I've already mentioned black-eyed susans and roses as wildly popular flowers (or dirt-common, depending on your perspective); let's add daisies to that list. Most of us knew what daisies were before we could even spell the name! There are many types, including gerber daisies. But with 'Becky' shasta daisies, you get another two-for-one deal: the women's names Becky and Daisy.
When one speaks of flowers bearing the name, "Lily," the possibilities run the gamut from small plants such as lily-of-the-valley to plants large enough to stand in the back row of a flower bed without being obscured by the plants in front of them. For that matter, there are even aquatic plants named "water lilies." So this is a common plant name that bespeaks great diversity.
Some of you probably think of comedian, Lily Tomlin right away when you hear the name.
13. Flamingo Willow
Willow is growing in popularity among women's names. Some of you may think of the character, Willow Rosenberg in Buffy the Vampire Slayer (not something I ever watched, I must admit).
In the plant world, willows belong to the genus, Salix and boast a far-flung distribution. Willows are well-known in landscaping in both tree and shrub form. We love the grace of weeping willow trees, for example, and pussy willows are admired as one of spring's most precocious harbingers.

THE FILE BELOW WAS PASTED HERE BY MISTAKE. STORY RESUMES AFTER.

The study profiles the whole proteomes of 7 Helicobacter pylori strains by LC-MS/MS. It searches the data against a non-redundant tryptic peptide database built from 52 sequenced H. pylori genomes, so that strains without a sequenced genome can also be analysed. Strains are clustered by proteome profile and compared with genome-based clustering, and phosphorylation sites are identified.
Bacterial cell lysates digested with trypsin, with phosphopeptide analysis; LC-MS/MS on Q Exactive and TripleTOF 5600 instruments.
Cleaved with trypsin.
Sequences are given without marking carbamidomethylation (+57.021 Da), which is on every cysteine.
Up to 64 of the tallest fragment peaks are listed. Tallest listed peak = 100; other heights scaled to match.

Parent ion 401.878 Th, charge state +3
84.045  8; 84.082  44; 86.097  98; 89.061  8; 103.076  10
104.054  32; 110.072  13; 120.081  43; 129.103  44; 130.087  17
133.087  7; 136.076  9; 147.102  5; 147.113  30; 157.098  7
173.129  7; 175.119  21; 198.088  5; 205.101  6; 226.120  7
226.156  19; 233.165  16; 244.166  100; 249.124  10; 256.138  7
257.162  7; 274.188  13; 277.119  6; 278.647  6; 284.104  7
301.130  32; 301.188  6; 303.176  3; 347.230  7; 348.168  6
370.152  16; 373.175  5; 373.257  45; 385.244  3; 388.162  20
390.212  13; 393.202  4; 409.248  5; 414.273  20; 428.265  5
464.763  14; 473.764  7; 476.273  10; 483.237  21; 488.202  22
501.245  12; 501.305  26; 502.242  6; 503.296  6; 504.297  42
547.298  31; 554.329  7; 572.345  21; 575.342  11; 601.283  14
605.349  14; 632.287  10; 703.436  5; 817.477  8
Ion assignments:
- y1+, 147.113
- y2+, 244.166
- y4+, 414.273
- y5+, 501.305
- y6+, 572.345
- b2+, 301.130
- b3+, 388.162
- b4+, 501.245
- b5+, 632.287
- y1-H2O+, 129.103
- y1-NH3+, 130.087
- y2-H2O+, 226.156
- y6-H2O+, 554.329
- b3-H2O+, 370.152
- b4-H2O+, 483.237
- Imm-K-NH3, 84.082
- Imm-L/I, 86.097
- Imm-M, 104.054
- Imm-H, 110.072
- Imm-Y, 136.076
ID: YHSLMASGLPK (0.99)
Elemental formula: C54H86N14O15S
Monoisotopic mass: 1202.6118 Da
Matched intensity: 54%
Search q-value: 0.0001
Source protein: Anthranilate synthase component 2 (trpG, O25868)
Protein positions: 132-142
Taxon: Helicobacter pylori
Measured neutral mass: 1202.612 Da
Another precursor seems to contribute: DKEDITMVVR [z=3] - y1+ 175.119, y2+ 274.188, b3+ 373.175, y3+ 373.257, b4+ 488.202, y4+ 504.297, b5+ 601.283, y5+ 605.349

Like Willow (above), Poppy ranks much higher in popularity among women's names than it used to.
The flowers named "poppies" belong to the genus, Papaver. The best-known species are as follows:
- P. orientale
- P. nudicaule
- P. rhoeas
- P. somniferum
Did you know that Iris was the name of a Greek goddess? In Greek mythology the rainbow was supposed to be a manifestation of Iris. She was messenger to the gods, although not as famous as her male counterpart, Hermes.
16. Stella de Oro
Probably the most famous Stella is the character in the 1947 play by Tennessee Williams, A Streetcar Named Desire.
Stella de Oro is a type of daylily (Hemerocallis). It is valued for being:
- An early bloomer
- A rebloomer
- Not an overly fussy flower to grow
Myrtle does not rank nearly as high in popularity among women's names as it used to. Nowadays, folks may think of Myrtle Beach when they hear the word before they would think of a female name.
Click the link below to learn more about the plant, crape myrtle. Besides crape myrtle, there is also a ground cover named "creeping myrtle," although people more commonly call it "Vinca vine," after the genus to which it belongs.